Will Fusion ever operate on macs running on Apple Silicon chips as it’s important that I can continue to run my x64 Linux vm images if I upgrade to a new Apple silicon based Mac
I couldn’t see any official comment on this from VMware
As you completely miss the point. Major version upgrades of software are supposed to introduce new features, vastly improve the architecture under the hood, improve the interface, etc. Maybe you are too young to remember those days. New versions of VMware fusion are nothing more than patches to make it compatible with the latest OS X. It's pure greed.
I really wonder how people expect VMWare to fund development when Apple makes major changes in the underlying operating system? They aren't a charity - developers cost money, and it takes significant time and effort to keep up with the pace of OS releases. Big Sur more than most as they completely had to re-plumb the system to use the Apple Hypervisor.
This is one of those rare cases where I wish they'd just move to a subscription model.
Sure, architectural changes are one thing, that's expected, but other programs manage to stay compatible with OS X with simple patches. That's where I'm coming from. Too old school I suppose. And I don't think Vmware has problems funding anything.
Other programs don't integrate with the OS at a deep level like Fusion does. Microsoft Office doesn't really care that the entire hypervisor framework, boot image system, recovery partition, etc were all changed. Fusion does.
And none of those things you listed have changed THAT drastically version-over-version. Take a look at this chart.
If you're seriously going on about huge, sweeping changes in EVERY OS X version, that is false. They release a new one ever year. They don't ALL go through a drastic metamorphosis otherwise nothing old would ever work.
The biggest thing was jumping from 32 bit to 64 only, and that was fairly recently. It's clear that this is a profit motive.
VMWare doesn't charge for every release. 11.5 was free. 8.5 was free. And now Fusion player is free for personal use.
But big sur is a massive change. Apple changed the entire boot mechanism, depreciated kernel extensions, implemented an entirely new hypervisor framework, changed the recovery system, and more. Those things take a lot of development effort, but don't make it on a new 'feature' list, because they aren't user-facing features. Big Sur compatibility itself is a huge feature.
And there's nothing wrong with a profit motive. Without that, we wouldn't have Fusion at all!
Well, I was never talking about X.5 releases, only 11.0, 10.0, 9, etc, the ones that they charge money for. Let's not move the goalposts please.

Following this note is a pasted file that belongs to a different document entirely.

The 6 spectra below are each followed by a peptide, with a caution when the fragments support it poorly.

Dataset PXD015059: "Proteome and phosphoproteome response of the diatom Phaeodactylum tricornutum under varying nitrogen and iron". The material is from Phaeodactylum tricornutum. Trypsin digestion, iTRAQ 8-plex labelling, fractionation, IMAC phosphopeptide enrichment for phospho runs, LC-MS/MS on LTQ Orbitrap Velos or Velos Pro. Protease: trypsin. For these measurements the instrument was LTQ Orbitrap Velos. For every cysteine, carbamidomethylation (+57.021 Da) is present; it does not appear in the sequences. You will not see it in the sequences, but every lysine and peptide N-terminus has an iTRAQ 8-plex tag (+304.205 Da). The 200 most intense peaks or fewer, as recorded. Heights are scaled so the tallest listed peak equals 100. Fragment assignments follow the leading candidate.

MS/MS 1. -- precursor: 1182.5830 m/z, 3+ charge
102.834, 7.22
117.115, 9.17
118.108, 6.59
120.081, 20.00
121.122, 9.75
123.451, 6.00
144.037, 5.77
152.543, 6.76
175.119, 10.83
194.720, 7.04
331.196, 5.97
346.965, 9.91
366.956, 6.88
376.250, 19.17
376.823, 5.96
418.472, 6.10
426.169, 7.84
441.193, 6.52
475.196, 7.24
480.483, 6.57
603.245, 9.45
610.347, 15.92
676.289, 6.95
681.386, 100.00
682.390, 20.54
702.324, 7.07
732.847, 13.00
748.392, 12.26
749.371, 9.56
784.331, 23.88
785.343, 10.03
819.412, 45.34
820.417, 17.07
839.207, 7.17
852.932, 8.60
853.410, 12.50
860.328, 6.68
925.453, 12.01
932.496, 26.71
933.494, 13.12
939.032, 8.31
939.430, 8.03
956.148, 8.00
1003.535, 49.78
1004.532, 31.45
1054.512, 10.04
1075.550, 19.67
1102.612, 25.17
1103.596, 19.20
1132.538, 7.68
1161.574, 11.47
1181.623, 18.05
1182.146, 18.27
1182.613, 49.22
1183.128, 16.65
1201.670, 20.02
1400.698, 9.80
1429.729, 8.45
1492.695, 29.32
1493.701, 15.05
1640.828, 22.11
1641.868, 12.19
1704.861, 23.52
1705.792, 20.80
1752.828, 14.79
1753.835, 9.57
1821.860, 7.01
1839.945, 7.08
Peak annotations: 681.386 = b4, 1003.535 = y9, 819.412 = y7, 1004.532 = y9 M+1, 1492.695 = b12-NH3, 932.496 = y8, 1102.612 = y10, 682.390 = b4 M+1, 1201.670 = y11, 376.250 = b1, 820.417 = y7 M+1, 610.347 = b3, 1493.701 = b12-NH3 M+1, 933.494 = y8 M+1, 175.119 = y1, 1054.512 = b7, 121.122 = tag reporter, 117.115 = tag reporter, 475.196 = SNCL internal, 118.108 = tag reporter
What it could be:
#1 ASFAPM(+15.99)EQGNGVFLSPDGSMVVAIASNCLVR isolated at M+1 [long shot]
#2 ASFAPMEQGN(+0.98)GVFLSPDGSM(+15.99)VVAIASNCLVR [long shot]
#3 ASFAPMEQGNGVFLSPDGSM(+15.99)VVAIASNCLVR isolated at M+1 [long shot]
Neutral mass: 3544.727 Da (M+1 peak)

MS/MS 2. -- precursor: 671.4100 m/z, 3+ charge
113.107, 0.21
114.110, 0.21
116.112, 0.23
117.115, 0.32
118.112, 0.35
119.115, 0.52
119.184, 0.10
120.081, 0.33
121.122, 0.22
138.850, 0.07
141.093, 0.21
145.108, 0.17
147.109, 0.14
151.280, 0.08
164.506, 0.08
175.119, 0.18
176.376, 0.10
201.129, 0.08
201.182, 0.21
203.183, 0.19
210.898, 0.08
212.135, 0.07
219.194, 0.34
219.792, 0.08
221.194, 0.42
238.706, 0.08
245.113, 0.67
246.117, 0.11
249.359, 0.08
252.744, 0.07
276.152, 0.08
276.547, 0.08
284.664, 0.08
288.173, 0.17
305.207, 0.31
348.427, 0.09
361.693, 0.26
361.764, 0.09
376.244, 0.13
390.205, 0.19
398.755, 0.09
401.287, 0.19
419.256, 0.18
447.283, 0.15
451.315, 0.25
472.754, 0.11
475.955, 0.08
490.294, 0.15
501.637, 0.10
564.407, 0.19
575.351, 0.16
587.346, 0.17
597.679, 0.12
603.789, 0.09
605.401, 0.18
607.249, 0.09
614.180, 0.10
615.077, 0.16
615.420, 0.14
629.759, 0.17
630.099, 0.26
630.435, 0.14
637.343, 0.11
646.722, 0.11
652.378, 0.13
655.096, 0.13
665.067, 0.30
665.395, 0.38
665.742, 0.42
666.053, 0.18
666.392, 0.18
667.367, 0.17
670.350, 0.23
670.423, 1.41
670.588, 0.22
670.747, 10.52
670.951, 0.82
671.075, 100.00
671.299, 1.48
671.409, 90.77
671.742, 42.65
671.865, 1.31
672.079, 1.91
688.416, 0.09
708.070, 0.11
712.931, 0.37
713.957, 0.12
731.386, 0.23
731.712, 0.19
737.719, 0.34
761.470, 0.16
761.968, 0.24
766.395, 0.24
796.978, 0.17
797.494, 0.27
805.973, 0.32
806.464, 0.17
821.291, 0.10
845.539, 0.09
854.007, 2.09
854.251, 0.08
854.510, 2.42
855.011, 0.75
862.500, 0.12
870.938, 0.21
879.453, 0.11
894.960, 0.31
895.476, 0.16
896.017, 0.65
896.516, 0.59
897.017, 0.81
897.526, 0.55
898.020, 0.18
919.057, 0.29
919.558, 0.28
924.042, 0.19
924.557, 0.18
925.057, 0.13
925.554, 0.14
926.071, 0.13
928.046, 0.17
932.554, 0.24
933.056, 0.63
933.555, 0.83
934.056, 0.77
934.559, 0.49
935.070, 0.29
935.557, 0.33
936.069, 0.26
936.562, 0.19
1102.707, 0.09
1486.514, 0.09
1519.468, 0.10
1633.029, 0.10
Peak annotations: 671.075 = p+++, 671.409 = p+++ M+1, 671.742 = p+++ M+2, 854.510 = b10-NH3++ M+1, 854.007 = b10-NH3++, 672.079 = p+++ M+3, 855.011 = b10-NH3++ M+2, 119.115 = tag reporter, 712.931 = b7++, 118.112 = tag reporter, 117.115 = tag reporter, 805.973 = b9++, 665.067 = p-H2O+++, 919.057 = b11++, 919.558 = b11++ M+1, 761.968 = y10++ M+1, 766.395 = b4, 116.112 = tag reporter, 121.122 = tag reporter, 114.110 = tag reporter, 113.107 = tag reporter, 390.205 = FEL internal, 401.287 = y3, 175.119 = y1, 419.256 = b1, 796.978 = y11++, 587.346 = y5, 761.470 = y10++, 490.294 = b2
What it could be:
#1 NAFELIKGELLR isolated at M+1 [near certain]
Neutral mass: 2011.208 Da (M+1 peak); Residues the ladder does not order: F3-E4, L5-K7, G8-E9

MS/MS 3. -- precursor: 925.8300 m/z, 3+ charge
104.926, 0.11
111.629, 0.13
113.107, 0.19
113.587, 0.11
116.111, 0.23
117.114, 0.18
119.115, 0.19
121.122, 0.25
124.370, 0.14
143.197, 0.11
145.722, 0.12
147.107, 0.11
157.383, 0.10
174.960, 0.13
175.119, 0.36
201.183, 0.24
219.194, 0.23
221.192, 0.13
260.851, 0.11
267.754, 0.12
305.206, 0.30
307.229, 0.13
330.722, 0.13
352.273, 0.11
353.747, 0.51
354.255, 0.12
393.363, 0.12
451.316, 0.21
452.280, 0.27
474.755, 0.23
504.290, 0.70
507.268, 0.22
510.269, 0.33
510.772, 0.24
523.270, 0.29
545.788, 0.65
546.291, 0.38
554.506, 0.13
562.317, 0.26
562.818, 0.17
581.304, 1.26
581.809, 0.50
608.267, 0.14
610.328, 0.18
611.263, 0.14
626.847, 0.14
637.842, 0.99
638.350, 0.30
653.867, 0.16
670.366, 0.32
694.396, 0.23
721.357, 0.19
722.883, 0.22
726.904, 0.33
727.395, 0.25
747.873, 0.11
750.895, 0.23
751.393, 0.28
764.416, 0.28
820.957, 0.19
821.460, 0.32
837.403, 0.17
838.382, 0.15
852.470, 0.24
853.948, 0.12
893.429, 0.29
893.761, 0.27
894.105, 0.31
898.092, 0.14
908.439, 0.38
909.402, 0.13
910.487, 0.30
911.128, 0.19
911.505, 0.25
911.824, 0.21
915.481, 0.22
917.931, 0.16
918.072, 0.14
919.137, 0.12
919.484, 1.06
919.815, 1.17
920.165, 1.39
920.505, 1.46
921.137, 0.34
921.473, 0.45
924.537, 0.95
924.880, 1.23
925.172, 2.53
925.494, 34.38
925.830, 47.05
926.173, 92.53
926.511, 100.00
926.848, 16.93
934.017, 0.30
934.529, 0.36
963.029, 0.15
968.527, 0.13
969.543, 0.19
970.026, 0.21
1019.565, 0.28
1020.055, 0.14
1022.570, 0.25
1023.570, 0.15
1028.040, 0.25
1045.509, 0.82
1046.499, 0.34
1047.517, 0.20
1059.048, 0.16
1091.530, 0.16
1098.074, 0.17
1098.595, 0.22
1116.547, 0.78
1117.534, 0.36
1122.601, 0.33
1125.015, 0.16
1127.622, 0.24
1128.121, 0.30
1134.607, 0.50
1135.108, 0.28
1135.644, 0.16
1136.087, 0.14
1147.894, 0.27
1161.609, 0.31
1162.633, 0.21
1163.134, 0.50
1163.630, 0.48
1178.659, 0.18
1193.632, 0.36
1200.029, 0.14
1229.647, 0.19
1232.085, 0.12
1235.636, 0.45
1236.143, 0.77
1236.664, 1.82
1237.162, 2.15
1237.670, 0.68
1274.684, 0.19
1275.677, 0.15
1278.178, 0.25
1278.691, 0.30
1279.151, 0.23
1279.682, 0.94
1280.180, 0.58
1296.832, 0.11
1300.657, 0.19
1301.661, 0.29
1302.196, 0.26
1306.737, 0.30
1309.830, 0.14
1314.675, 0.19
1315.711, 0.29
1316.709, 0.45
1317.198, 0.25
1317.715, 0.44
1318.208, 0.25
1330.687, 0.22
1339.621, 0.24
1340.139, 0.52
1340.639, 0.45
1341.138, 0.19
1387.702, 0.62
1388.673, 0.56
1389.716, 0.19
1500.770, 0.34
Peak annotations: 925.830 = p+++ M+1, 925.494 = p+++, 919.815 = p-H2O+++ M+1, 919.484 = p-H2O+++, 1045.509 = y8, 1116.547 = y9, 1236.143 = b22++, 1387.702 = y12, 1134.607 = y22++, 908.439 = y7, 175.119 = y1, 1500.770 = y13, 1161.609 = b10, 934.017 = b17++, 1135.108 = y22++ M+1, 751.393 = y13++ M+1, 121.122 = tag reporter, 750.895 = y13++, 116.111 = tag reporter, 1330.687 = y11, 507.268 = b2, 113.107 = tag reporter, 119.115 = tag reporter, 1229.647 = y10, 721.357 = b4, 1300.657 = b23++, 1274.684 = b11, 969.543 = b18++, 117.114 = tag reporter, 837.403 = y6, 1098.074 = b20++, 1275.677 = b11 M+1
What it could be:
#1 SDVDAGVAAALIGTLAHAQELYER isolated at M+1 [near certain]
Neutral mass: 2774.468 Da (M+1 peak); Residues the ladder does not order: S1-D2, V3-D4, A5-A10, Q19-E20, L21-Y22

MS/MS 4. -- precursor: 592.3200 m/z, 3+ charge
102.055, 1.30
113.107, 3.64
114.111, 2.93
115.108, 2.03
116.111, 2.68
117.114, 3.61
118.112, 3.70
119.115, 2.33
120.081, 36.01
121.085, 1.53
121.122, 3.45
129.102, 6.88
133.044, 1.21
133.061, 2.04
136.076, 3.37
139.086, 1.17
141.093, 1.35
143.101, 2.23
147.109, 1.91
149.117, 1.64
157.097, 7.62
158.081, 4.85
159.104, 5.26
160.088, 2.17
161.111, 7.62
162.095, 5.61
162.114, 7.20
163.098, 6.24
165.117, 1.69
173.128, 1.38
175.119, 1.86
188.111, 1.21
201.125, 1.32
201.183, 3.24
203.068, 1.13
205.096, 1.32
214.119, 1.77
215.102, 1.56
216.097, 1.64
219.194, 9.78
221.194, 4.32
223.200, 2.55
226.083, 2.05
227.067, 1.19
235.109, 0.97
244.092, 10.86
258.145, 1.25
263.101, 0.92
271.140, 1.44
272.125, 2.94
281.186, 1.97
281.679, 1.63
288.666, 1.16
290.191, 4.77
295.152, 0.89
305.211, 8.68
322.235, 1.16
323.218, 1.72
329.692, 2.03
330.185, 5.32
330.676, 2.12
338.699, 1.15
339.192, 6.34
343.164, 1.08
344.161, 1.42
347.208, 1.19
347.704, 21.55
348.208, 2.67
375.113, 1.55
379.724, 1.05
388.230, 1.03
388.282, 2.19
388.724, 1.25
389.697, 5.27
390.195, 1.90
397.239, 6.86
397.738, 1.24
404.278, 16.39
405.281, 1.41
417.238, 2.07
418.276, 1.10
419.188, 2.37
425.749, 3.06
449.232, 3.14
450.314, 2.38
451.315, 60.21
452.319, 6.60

Some OS X versions had major architecture changes, but you can't convince anyone that they ALL did, because it isn't true.
You just made my point. Not every OS release triggers a major fusion release, and the dot 5's show that.
For business use, it's a cheap product for what it does (less that the price of a latte a month). For personal use it's now free. Seems reasonable to me.
Another interesting article, partly focused on virtualization and emulation, here (source: OSNews):
BTW, being able to continue to run also existing x64 OS X/macOS and Linux VMs on M1 Macs would require emulation: maybe it could even be done with acceptable speed*, given the really excellent performance of the M1 - who knows...
(* After all, 15-20 years ago Connectix/Microsoft Virtual PC for Mac was a full x86 emulator on PowerPC Macs, and quite successful: its performance wasn’t certainly stellar, but definitely more than usable; and today’s M1 is light-years ahead of any PPC processor of those times...)
SvenGus, you said:
"being able to continue to run also existing x64 OS X/macOS… VMs on M1 Macs would require emulation".
But Rosetta 2 allows to do that without emulation. And up to macOS 10.14 Mojave allows to run also 32-bit applications. Right?
As Rosetta 1 (back in 2006) allowed to run PowerPC applications in Intel x86 Macs.
All correct, except that Rosetta 2 doesn’t support running virtual machines, at least for the time being: so, if you want to run a traditional x86/x64 OS in a virtual machine on an M1 Mac, you need full emulation, as the architectures are different (ARM64 for the host and Intel x86/x64 for the guest), and thus you cannot simply virtualise it; virtualisation on the M1 is possible only for ARM OSes (for example, Windows for ARM, Linux for ARM and macOS 11, but not previous OS X/macOS versions).
Rosetta 2 is limited to a subset of x86 code: user-level only, not OS-level, not HV-level, and no AVX/AVX2/AVX512. 
As such, Fusion/x86 won't run on top of Rosetta 2.
Is it possible to provide full x86 translation? Absolutely.
Will Apple do so? Probably not.
Will VMware do so? Probably not.
Will Microsoft do so? Probably not.
Not because of technical reasons.
But business and legal reasons. 
So who will do it? Try e.g. QEMU.
Yes, I've noticed your prior message disappeared. Oddly enough, I received an email with its content, and I think your reflections on Qemu were correct. For the sake of completeness, and supposing the original content was deleted by some operating oddity, I'll quote you now:
BTW, an optimised QEMU, packaged as a macOS app bundle with a nice GUI to manage VMs and a menu bar item, would probably be quite successful for those needing legacy Intel OS emulation on M1 Macs (no need to reinvent the wheel, thus): once there was Q.app (quite basic, but promising), but it has been discontinued a long time ago; and today sadly there are no Mac-specific QEMU GUI frontends, thus making it more difficult to use (needs command line).
VMware or Parallels could maybe even base a "Lite" or "Legacy" version of Fusion or Desktop on QEMU, and sell it as a native universal macOS app: who knows, perhaps it could be convenient from a business point of view...?
More likely that some independent developer makes something like that, however...